Last week saw risk assets move substantially higher as domestic, international and emerging markets recorded gains of more than 2%. On a year-to-date basis, equity performance is less noteworthy as domestic equities have risen 3.7%, global equities 1.9%, and emerging markets 1.7%. By contrast, frontier market equities are the best performing geographic category, having risen 8.7% through last week. The S&P 500 is now within 1.5% of its all-time high set one year ago. In the two previous times the S&P has reached this level over the last 12 months, it has failed to break through the new high and declined shortly thereafter by more than 12%. That is not a prediction for what is to come, merely an observation of what has occurred recently.
The yield on US Treasuries remained relatively unchanged on the week, which is unusual given the strength in equities (yields generally increase when equities rise) and may be an indication that bond investors (often referred to as the “smart money”) don’t believe the equity rally is sustainable. Anecdotally, a number of hedge fund managers that I speak with regularly are viewing the market with skepticism, as they are finding few fundamentally cheap stocks to add to their portfolios.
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Q1 Doldrums: On Friday first quarter GDP growth was revised upward (drum roll)…. by a paltry 0.3% to 0.8% on an annualized basis. This represents the third year consecutive year in which the economy expanded by less than one percent in the first quarter (including 2014 when growth was -0.9%). In previous years, poor first quarter growth was blamed on the weather (i.e. the “Polar Vortex” events in 2014 and 2015). In 2016, warm weather was cited as a reason for slower growth, particularly in the retail sector. The chart below highlights the quarterly GDP composition during the last nine quarters (Source: FTN Financial)
In both 2014 and 2015 GDP growth rebounded solidly in the second quarter. We expect there will be a bounce in 2016 as well, but that it will be well below the Q2 growth rates of 4.6% and 3.9% experienced in the last two years (indeed the Atlanta Fed’s GDP NOW algorithm is currently forecasting Q2 annualized real growth of 2.9%). One reason we believe the rebound will be more muted is that U.S. companies have cut capital investment budgets in light of shrinking profits and political uncertainty. Equipment investment, while only making up 6% of GDP, can have a much larger impact on growth. For example, new equipment enhances labor productivity. Fortunately, the largest GDP component, consumption, remains an area of strength, as does housing, but sustained GDP growth in excess of 3% requires more than two cylinders of the economic engine to be firing.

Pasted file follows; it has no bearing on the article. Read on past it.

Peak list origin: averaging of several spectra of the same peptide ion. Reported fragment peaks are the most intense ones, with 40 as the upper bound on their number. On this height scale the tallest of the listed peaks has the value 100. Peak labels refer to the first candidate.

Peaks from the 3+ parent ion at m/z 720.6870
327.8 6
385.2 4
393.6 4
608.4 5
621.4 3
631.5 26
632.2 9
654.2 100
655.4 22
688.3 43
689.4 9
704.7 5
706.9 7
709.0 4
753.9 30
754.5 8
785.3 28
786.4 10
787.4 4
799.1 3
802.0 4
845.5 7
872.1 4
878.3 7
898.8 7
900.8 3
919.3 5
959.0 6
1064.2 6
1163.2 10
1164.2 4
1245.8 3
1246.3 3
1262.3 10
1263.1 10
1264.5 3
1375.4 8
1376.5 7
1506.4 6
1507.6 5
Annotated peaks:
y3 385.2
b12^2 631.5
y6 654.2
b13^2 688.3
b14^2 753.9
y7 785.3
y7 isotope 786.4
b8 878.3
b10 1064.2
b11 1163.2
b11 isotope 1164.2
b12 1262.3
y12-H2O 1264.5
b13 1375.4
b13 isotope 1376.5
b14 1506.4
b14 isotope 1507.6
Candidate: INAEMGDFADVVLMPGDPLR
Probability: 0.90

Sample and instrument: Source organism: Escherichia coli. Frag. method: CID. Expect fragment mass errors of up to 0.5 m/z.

Full Nesters: For the first time since the data began being recorded in 1880, more Americans 18-34 years old are living in their parents’ homes than with a spouse or partner in their own household.
There are a couple of interesting demographic characteristics related to gender and education level of the adult population living at home:
· Males are more likely to live at home (35%) vs. females (29%)
· Young adults without bachelor’s degrees are more likely to live at home (approx. 36%) vs. college educated (approx. 19%)
While this represents a new high, the “nesting” trend has in fact been decades in the making. One reason is that the median age at first marriage for both men and women has been steadily increasing. This is a generational shift that may be related to increasing life expectancies reducing the pressure on young adults to get married early. Another likely factor is that the percentage of employed young men and the level of their wages have been declining, reducing their ability to support a family. Yet another explanation may be that less stigma is attached to living at home versus earlier time periods. Whatever the reason, or reasons, the idea that parents raise and support their children for 18 years and then live happily ever after is increasingly a fairy tale. On the other hand, the Millennial cohort at 71 million is on par with the Baby Boomer Generation and far larger than the preceding Gen X cohort (41 million). At some point the Millennials will move out, which should increase new household formation and provide a tail wind to the housing sector (rentals and home sales). (Sources: Pew Research Center, Bloomberg and WJSchroer Company)
Economic Data Wrap-Up: April New Home Sales jumped 16.6% from March levels to a 619,000 annual pace, recording their highest level since January 2008 and the largest one-month increase since 1993. Flash Manufacturing PMIs for May show reduced manufacturing activity in developed economies. Specifically, they imply that economic growth in the Eurozone economies and Japan slowed in Q2. The flash PMI for the US also fell, but strength in the services sector should push Q2 GDP growth higher. While the headline Durable Goods Orders increased by an impressive 3.4% month-over-month (“m/m”) rate in April, it was largely related to a 64.9% spike in the volatile commercial aircraft component. Stripping that out, core orders increased by a meager 0.4% m/m, while (as noted above) equipment investment was weak declining by 1.9%.
Enjoy the Memorial Day holiday, but remember that freedom isn’t free. Thank those that have served, or are currently serving in the armed forces, and remember those that gave their lives for this nation.
Be well and godspeed.